Worldwide Photographic Journeys

Japan Winter Wildlife Spectacular: Tour Report 2019

2-17 February 2019

by Mark Beaman

Our February 2019 Japan Winter Wildlife Spectacular photography tour kicked off with a flight southwards from Tokyo to the southernmost main island of Japan, Kyushu. As our plane approached Kagoshima we could see the smoking volcanoes that surround the city and also the complete lack of snow that is typical of the mild winters so far south, yet would be in total contrast to the rest of our Japanese journey.

From Kagoshima we drove northwards to the coastal lowlands at Arasaki, home to the largest surviving concentration of the endangered White-naped Crane and the somewhat more numerous yet still vulnerable Hooded Crane. Even as we approached Arasaki, flocks of cranes were dotted across the fallow paddyfields.

Our minshuku (Japanese guesthouse) at Arasaki was right in the midst of the action. Thousands of cranes could be seen and even photographed from the minshuku windows, there was a constant stream of birds flying over and at night the soft bugling of the cranes lulled us to sleep. This small minshuku was a good introduction to some traditional Japanese ways of doing things, including leaving one’s shoes outside the tatami-floored rooms and corridors, not using the toilet (‘benjo’) slippers when outside the loos and the like. As almost everywhere we went in Japan, food here was amazingly varied and indeed a bit puzzling at times, stretching our guide Otani-san’s powers of English to the limits as group members asked what this was, and that, and that.

The weather during our stay was mild, often overcast and sometimes rainy, making for more challenging photography than the previous year when it had been sunny, cold and even lightly snowing at times. Nonetheless, there were plenty of great opportunities for individual studies of standing and flying birds (including truly spectacular displaying White-naped Cranes), flocks on the ground and flying over, sunset shots, flock motion-blurs and, most spectacular of all, the huge ‘blast-off’ on our second morning where perhaps 7000 cranes took to the air at once in a dense mass of wings and motion, and almost deafening noise.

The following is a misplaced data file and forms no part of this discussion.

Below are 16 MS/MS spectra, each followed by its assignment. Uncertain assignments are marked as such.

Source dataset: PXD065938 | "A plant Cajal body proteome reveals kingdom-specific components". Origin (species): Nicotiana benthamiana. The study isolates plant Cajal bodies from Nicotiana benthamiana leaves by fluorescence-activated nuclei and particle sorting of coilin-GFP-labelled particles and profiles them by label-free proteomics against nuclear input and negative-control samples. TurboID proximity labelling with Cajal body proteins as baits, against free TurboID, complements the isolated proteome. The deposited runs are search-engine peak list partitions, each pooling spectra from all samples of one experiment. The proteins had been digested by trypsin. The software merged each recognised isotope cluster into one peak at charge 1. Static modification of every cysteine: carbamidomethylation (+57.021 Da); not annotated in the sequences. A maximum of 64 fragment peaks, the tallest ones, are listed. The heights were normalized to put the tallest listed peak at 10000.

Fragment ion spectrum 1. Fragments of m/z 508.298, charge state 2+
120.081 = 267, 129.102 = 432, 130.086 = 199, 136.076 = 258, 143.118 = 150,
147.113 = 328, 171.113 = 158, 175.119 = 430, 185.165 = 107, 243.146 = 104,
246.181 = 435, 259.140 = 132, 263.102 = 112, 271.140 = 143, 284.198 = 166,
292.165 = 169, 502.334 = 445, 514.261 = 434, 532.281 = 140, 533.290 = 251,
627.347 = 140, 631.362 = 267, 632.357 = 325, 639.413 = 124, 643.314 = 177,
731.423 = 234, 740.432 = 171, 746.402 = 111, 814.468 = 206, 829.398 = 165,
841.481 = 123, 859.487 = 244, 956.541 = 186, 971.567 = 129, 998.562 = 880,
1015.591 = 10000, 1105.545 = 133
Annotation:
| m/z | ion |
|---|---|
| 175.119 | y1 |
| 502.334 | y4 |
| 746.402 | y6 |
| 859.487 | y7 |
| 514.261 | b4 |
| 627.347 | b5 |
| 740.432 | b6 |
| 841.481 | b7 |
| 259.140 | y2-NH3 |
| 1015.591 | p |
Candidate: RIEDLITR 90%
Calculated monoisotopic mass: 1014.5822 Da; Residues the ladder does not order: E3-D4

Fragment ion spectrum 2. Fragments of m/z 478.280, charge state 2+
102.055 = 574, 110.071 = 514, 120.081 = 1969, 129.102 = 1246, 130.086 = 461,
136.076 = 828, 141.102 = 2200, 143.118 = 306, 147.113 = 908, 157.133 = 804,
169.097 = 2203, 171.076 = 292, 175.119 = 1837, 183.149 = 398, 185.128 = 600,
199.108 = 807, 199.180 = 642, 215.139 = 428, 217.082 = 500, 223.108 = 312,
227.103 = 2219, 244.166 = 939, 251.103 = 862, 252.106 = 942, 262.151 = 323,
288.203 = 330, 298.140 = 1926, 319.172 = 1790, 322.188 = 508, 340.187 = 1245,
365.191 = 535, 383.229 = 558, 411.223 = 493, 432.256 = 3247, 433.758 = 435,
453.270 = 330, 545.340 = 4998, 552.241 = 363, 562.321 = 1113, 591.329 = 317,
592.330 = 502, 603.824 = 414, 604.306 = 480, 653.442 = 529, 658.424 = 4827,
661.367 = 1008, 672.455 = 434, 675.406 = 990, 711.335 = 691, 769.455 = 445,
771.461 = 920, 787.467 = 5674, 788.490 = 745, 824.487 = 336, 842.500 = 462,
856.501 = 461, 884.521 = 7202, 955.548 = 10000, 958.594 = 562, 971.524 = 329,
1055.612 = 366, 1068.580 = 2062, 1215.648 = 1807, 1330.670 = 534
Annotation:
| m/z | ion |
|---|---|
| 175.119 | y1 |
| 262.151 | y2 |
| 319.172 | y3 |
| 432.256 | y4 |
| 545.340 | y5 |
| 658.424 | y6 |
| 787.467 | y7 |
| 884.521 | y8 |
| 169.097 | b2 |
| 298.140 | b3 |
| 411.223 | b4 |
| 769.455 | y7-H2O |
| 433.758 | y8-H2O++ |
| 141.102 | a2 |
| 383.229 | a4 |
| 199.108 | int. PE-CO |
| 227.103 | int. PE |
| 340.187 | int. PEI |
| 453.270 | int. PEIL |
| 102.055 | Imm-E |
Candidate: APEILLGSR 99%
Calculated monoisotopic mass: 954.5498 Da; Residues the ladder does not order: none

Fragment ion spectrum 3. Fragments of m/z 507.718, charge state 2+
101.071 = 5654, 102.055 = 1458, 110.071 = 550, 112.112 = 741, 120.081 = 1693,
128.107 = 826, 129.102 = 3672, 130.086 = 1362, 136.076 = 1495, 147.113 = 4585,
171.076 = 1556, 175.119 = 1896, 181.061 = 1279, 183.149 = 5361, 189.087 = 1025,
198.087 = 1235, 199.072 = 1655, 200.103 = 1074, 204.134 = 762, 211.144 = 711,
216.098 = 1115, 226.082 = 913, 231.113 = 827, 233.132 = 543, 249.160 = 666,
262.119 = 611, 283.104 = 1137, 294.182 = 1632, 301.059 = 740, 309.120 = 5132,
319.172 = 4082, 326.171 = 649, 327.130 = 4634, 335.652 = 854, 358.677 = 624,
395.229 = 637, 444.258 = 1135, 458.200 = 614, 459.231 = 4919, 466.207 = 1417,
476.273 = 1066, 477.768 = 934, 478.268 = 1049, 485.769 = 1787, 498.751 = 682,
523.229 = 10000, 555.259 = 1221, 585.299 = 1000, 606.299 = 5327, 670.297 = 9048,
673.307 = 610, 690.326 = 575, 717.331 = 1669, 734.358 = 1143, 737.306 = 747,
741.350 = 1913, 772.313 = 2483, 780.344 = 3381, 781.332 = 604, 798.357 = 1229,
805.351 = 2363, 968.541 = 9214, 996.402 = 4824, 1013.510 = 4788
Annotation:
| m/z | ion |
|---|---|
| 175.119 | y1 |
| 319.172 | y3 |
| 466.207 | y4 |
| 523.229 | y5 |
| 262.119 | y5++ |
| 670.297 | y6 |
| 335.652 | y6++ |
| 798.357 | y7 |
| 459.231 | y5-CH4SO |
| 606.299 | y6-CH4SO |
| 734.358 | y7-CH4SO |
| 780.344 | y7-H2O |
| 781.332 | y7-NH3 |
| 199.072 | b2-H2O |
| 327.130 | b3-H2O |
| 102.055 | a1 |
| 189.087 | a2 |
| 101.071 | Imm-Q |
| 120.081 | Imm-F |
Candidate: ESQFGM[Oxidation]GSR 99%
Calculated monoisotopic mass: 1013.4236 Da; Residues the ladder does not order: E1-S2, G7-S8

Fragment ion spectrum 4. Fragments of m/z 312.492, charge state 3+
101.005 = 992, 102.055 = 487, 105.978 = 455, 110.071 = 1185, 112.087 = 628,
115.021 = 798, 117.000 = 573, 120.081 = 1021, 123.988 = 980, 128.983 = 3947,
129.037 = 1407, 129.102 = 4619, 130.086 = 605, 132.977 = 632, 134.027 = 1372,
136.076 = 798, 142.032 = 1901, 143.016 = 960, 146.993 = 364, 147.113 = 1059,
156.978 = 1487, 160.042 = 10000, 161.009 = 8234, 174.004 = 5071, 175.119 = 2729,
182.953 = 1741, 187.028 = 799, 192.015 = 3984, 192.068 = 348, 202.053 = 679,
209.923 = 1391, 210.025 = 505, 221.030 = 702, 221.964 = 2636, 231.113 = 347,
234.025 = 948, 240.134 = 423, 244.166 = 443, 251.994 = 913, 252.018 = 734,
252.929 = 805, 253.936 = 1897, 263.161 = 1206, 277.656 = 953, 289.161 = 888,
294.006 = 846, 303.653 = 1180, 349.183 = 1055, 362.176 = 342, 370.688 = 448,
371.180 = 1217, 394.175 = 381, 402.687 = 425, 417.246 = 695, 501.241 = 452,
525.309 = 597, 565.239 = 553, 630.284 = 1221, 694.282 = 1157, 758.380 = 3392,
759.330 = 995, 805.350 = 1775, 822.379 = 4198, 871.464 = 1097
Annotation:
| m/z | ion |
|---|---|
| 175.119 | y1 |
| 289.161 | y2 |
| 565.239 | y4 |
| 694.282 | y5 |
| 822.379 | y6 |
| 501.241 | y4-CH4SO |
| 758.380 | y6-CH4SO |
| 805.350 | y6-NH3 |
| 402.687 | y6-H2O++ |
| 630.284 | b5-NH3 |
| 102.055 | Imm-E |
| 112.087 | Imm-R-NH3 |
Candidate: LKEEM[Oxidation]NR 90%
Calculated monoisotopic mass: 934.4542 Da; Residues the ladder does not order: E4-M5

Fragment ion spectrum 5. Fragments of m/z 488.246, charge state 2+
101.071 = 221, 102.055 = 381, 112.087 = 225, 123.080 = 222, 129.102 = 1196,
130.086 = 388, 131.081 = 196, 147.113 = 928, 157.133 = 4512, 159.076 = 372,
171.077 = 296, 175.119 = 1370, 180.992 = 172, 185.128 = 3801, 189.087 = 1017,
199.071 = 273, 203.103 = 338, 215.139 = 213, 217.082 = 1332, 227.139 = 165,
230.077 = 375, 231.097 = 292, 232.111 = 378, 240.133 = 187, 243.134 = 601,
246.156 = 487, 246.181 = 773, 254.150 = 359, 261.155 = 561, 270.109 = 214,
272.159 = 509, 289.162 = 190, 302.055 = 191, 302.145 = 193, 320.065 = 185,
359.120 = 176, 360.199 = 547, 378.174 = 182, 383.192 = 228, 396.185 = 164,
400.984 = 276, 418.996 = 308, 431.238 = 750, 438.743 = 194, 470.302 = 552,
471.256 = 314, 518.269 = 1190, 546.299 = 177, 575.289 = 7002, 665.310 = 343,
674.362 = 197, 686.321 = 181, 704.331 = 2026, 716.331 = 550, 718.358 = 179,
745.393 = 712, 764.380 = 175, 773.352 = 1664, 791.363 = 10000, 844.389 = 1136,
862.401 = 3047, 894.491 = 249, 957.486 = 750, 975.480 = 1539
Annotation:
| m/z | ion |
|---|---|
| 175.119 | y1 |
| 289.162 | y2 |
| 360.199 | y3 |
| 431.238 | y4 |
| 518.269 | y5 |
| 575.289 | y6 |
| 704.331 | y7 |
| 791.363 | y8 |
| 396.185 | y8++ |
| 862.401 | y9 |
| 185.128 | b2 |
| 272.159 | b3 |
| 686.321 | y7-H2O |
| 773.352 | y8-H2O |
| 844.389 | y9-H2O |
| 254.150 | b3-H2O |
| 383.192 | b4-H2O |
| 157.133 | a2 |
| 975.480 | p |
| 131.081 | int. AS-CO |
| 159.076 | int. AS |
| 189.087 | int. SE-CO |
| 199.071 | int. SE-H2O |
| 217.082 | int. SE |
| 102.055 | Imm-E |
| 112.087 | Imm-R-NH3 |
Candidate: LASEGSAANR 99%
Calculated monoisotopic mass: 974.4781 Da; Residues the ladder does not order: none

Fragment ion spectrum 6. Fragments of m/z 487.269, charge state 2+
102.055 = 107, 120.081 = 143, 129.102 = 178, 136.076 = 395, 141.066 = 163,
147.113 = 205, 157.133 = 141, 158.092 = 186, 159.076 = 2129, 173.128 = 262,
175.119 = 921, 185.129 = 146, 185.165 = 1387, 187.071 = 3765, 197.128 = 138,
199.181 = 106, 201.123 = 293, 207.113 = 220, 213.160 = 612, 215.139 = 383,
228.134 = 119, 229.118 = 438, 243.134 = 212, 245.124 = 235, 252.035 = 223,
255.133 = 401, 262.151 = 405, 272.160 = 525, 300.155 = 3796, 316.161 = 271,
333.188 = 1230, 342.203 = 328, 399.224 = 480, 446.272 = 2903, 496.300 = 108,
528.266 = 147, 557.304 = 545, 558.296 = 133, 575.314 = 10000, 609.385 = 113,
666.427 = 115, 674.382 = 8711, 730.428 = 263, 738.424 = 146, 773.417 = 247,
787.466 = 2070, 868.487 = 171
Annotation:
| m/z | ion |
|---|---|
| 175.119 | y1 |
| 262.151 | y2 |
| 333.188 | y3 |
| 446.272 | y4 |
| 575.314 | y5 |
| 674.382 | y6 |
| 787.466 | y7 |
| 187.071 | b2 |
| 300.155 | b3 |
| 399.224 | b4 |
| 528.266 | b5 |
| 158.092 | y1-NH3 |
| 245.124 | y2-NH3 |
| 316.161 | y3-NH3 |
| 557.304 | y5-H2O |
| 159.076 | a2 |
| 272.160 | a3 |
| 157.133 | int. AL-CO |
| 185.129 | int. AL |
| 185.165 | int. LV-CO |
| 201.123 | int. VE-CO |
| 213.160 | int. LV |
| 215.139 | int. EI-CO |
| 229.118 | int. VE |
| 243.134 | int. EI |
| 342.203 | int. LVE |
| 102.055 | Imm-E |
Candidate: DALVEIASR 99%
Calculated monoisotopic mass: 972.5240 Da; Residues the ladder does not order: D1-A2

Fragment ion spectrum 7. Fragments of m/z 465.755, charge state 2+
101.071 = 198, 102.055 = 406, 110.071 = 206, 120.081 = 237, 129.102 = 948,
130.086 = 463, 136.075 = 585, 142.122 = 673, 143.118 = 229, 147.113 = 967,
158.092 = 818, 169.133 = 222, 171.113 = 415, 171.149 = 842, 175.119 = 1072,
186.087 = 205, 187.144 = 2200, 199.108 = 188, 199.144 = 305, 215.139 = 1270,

As well as the famous cranes, which included a few rather lost Sandhill Cranes that had failed to cross the Bering Strait en route from their Siberian breeding grounds to their usual winter quarters in western North America, we also had opportunities to photograph Black Kites, Eurasian Spoonbill, the endangered Black-faced Spoonbill and various ducks, including large numbers of Chinese Spot-billed Ducks.

After returning to Tokyo our ‘winter’ Japan experience began in earnest. After making our way through the Tokyo urban rail network, we took the wonderfully rapid Shinkansen (known in the west as ‘bullet trains’, but simply meaning ‘new main line’ in Japanese) to Nagano in the Japanese Alps of central Honshu. From there it was just a short hop to the spa town of Yudanaka, our base for the next three nights, where we stayed at a very friendly ryokan (Japanese inn).

For the next two and a half days we immersed ourselves in the world of the Snow Monkeys of the Jigokudani reserve. These wonderful apes, scientifically known as Japanese Macaques, long ago learned to use the natural hot springs in the area, just as so many humans do, and as a result became world-famous. During our visit it was relatively mild for the time of year, so there were never large numbers of monkeys in their ‘onsen’ (Japanese for natural hot spring bath), but there were enough and we all enjoyed their antics as they relaxed, pondered the meaning of life, groomed each other and, all too often, squabbled over their places in the hierarchy. Indeed Snow Monkeys have a pretty rigid ‘caste’ system where position on the social ladder is determined at birth (by the ranking of the mother), so woe betide any lower class rascals that dared to try and share the nobility’s bath!